A declaratory judgment is a judgment of a court, which simply declares the rights of the parties, or expresser, the opinion of the court on a question of law, without ordering anything to be done. In the case of the state limited liability laws for commercial space activities, a declaratory judgment would allow attorneys to seek the input of state courts on the applicability of those laws.  The nature of a declaratory judgment is such that no actual suit need be filed beforehand, which means a strict reading of 51 U.S.C. § 50914(g) suggests the federal court’s exclusive jurisdiction would not apply. In other words, because a declaratory judgment would not apply limited liability laws in an actual lawsuit, 51 U.S.C. § 50914(g) would not be triggered and the state courts would retain jurisdiction to adjudicate the legality and/or scope of state limited liability laws. In turn, when an actual case or controversy comes to light after the beginning of commercial spaceflight operations, the federal courts would have the judgment of state courts on the legality/scope of state limited liability laws to draw upon.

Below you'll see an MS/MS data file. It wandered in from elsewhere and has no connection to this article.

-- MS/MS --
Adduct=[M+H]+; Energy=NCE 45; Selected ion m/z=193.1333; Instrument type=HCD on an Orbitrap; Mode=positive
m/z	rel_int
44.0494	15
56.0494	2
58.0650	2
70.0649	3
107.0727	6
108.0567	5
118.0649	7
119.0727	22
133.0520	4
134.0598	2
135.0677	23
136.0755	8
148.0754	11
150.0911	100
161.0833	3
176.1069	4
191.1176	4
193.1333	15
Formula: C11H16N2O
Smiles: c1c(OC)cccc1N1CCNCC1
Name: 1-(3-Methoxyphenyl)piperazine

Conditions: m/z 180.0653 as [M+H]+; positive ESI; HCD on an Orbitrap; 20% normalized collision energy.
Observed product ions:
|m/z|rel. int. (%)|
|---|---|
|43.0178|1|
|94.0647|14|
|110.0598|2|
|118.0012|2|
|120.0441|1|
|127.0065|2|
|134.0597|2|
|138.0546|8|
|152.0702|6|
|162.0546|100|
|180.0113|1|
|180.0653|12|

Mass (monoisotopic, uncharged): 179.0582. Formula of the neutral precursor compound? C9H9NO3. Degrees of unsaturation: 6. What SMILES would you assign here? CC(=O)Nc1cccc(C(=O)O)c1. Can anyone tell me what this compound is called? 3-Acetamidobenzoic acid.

The time is ripe to file for declaratory relief and standing is not a concern. Any future space flight participant who has a deposit for a commercial spaceflight has standing to file for declaratory relief as does any of the commercial spaceflight providers. It would therefore behoove either of these parties to seek declaratory relief. Future spaceflight participants would benefit from declaratory relief to ensure they know their rights under the limited liability laws before commercial spaceflights begin and they subsequently commit themselves.

Conversely, commercial spaceflight providers would be wise to seek a declaratory judgment not only to ensure the limited liability laws will protect them, but also to cement the validity of those laws before they begin their respective operations, which would have the parallel effect of giving them firm legal footing when defending cases in federal court. For plaintiffs’ lawyers, the introduction of 51 U.S.C. § 50914(g) was surely an impediment to future adjudication of limited liability laws in relation to commercial spaceflight. However, plaintiffs’ lawyers can take the initiative by filing for declaratory relief in state courts and from the precedent created by the state courts formulate strategies to litigate future claims in federal court. The time for both sides to move is now before the federal courts’ exclusive jurisdiction takes hold and removes the matter entirely from the authority of the state courts.